Children

How To Let Go of Your Own Stuff and Parent Your LGBTQ+ Kid With Unconditional Love

The emotional support and unconditional acceptance from the caregiver/parent of a youth is imperative in promoting a positive and successful life for the youth. Each and every one of us have navigated through our own identity formation stage in life. Through this stage, we recognized and eventually embraced all of the pieces of ourselves that create our own identity. For some, that period included the construct of heterosexuality and for others that stage included: homosexuality, bisexuality, sexual fluidity, or any other construct that is not within the parameters and confines of heterosexuality. Our gender identification also occurs during this period. Whether it be the two binary gender concepts of male and female or gender concepts that fall outside of the binary constructs such as: non-binary, gender fluid, agender, or transgender. Regardless, though, of what is learned and embraced, each and every one of us were provided with an opportunity to learn and appreciate who we are as individuals. Kiddos need that same opportunity as well as the unconditional love and support from their parents/caregivers.

I could sure get academic and rattle off the various studies that have been conducted to assess the emotional well-being of youth who consistently received that support from parents compared to youth who did not receive that love and support, but I’d rather talk to you as a person and not a research study. Yes, each study identifies grave disparities between the two groups and the well-being of those where the love and support was withheld resulted in poor mental health, school performance, struggles in maintaining healthy relationships, and substance use issues. More important, though, individuals who don’t receive that unconditional love and support from their parents are often left floundering and feeling abandoned by their foundation – their parents &/or caregivers.

Within my practice, I often hear parents say, “I just want to love my kid but now that they’ve told me (I’m gay, I’m non-binary, I’m transgender, etc.) I feel like I just don’t know how to show him that I love him anymore.” I’ll often respond with a question of how the parent showed love to her child prior to the ‘announcement’ and how is it that the love of yesterday can’t be displayed today? What often is discovered is that the parent &/or caregiver has gotten caught up in her own struggles with the youth’s identity which has caused a rift in the relationship between parent and child. Through positive support, education, and processing, parents are able to work through their own biases and return to a place where their love is no longer hindered by their fears.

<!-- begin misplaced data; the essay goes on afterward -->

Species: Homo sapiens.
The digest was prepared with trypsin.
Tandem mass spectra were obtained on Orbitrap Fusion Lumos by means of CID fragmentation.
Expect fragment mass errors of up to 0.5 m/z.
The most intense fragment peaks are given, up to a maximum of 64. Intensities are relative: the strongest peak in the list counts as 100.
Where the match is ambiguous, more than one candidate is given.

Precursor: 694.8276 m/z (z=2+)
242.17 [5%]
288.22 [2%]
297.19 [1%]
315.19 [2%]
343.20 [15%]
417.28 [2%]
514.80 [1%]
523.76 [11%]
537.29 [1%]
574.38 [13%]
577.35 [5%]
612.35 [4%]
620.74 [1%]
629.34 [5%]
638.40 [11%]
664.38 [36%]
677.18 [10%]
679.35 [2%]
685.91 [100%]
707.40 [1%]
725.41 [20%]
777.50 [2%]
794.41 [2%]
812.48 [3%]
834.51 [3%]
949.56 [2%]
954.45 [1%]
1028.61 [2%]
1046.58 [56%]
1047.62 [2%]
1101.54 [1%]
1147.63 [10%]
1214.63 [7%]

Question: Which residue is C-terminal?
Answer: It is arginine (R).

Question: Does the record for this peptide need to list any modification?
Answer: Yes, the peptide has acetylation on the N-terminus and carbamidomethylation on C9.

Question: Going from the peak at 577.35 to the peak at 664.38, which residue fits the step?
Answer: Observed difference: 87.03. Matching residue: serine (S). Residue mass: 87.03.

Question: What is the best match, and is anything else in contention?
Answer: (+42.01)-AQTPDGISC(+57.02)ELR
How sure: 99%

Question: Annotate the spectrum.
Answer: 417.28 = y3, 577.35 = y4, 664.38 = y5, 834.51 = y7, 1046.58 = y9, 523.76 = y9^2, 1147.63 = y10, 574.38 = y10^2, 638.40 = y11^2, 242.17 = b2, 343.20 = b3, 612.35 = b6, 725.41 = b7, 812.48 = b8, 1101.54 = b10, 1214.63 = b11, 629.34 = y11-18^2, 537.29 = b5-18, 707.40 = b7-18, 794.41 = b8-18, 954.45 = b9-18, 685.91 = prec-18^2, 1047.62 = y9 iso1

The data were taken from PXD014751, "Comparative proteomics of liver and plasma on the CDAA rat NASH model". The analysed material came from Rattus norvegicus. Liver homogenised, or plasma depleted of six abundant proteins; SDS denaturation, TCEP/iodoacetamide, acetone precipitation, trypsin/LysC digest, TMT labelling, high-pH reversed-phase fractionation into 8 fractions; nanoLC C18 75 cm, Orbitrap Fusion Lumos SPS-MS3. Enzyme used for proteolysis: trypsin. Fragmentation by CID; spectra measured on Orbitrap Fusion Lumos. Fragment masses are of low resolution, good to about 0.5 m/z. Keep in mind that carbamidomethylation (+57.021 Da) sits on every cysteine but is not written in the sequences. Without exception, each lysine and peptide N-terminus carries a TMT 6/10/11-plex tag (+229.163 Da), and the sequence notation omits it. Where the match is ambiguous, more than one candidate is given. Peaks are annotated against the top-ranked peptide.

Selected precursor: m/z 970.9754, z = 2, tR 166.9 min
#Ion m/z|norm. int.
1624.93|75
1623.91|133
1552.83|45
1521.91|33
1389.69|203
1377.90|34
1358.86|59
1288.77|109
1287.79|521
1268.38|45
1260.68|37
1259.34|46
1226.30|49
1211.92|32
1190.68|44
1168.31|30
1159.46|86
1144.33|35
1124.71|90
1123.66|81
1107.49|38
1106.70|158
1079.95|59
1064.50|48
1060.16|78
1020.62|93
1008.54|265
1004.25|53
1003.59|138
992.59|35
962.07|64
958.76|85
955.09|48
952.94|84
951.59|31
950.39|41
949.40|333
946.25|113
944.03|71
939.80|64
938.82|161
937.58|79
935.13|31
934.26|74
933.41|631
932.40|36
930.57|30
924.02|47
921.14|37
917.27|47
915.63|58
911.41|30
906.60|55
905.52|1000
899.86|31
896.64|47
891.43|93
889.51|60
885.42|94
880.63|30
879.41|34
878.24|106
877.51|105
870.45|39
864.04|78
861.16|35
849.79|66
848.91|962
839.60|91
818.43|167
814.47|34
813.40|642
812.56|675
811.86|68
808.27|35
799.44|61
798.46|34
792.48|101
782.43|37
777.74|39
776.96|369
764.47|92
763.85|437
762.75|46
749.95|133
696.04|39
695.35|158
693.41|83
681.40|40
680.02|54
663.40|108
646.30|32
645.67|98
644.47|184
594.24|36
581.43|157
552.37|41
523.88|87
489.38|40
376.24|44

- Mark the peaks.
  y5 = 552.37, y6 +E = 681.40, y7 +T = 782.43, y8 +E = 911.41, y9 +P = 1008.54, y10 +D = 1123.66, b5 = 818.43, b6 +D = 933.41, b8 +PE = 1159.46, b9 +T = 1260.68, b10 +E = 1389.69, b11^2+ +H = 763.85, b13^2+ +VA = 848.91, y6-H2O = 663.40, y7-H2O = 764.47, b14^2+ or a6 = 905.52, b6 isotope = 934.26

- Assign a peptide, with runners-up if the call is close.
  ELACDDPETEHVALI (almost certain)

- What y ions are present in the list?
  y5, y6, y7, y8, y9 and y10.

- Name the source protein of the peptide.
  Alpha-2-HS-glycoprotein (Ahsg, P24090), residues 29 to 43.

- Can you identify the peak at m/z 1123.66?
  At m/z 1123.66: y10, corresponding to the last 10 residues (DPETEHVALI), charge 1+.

Parents – love your kiddos. Whether they’re 2, 15, or 46 years old, they need to know that you love and support them. When you see your child struggling, talk to them. Don’t talk down to them, just talk to them. Educate yourself, reach out to someone to talk to, join a parent support group, or set up an appointment to meet with a therapist. Do something so that you are best equipped to be that core source of support and love for your child. Don’t allow your biases or struggles become your child’s torment. Rather, relish in the thought that your child loves and trusts you enough to show you his true and authentic self for it is within this authenticity that genuine love thrives.

As many of you know, working with LBGTQIA++ youth is a passion of mine. Once the holiday’s pass and things begin to calm down a bit, I will finally be starting up a processing/support group for high school-aged individuals who identify as LGBTQIA++. I’ve attached our groups flyer with additional information. Contact us by clicking the button below to start the enrollment process!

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ParentTip: Mindfulness in Parenting

Photo by  Jon Flobrant  on  Unsplash

"Mindfulness isn't about having perfect attention, it's about noticing when your mind has wandered and bringing it back to whatever you're doing...Any activity you do with your kid can be a mindfulness practice if you choose to make it so." -Carla Naumburg, clinical social worker

This short video explains some of the science behind mindfulness and how daily practice has been shown to lower anxiety, improve quality of sleep, and increase one’s ability to concentrate and be present. Mindfulness is also very beneficial for kids! And you don’t have to be a guru to incorporate it into your parenting style either.

Simple ways to incorporate mindfulness into your daily routine with your children are centered around the idea of slowing down and inviting a sense of calm into your home. This can be as simple as taking deep breaths together, having a mindful afternoon snack where you and your child focus your senses to really experience what you’re eating, or even taking a leisurely walk around the neighborhood to be curious together about the sights and sounds.

Source: Mindful Parenting